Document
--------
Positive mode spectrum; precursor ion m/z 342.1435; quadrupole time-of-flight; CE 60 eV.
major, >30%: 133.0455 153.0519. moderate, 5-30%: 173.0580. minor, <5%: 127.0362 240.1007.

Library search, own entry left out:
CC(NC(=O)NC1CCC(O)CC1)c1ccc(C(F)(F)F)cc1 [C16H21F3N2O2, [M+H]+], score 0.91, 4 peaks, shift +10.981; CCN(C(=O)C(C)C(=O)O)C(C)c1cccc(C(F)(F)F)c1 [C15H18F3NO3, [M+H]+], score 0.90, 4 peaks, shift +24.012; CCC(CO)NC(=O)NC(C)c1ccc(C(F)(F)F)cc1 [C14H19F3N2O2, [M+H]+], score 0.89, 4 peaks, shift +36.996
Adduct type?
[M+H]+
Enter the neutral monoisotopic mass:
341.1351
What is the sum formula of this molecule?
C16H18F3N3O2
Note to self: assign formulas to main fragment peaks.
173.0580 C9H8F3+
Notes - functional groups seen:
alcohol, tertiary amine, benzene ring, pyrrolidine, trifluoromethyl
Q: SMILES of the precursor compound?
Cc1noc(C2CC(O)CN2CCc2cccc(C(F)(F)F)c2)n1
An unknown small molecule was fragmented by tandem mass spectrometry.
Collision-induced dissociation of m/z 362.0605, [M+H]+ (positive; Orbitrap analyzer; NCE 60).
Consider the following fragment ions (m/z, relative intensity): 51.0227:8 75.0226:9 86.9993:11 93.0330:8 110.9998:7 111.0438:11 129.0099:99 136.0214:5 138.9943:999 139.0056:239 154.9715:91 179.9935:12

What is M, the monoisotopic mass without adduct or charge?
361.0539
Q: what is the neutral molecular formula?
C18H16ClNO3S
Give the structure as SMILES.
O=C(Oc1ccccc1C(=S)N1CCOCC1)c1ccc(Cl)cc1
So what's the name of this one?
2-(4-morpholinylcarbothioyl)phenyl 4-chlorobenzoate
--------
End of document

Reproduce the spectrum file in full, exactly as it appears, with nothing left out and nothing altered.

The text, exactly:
Positive mode spectrum; precursor ion m/z 342.1435; quadrupole time-of-flight; CE 60 eV.
major, >30%: 133.0455 153.0519. moderate, 5-30%: 173.0580. minor, <5%: 127.0362 240.1007.

Library search, own entry left out:
CC(NC(=O)NC1CCC(O)CC1)c1ccc(C(F)(F)F)cc1 [C16H21F3N2O2, [M+H]+], score 0.91, 4 peaks, shift +10.981; CCN(C(=O)C(C)C(=O)O)C(C)c1cccc(C(F)(F)F)c1 [C15H18F3NO3, [M+H]+], score 0.90, 4 peaks, shift +24.012; CCC(CO)NC(=O)NC(C)c1ccc(C(F)(F)F)cc1 [C14H19F3N2O2, [M+H]+], score 0.89, 4 peaks, shift +36.996
Adduct type?
[M+H]+
Enter the neutral monoisotopic mass:
341.1351
What is the sum formula of this molecule?
C16H18F3N3O2
Note to self: assign formulas to main fragment peaks.
173.0580 C9H8F3+
Notes - functional groups seen:
alcohol, tertiary amine, benzene ring, pyrrolidine, trifluoromethyl
Q: SMILES of the precursor compound?
Cc1noc(C2CC(O)CN2CCc2cccc(C(F)(F)F)c2)n1
An unknown small molecule was fragmented by tandem mass spectrometry.
Collision-induced dissociation of m/z 362.0605, [M+H]+ (positive; Orbitrap analyzer; NCE 60).
Consider the following fragment ions (m/z, relative intensity): 51.0227:8 75.0226:9 86.9993:11 93.0330:8 110.9998:7 111.0438:11 129.0099:99 136.0214:5 138.9943:999 139.0056:239 154.9715:91 179.9935:12

What is M, the monoisotopic mass without adduct or charge?
361.0539
Q: what is the neutral molecular formula?
C18H16ClNO3S
Give the structure as SMILES.
O=C(Oc1ccccc1C(=S)N1CCOCC1)c1ccc(Cl)cc1
So what's the name of this one?
2-(4-morpholinylcarbothioyl)phenyl 4-chlorobenzoate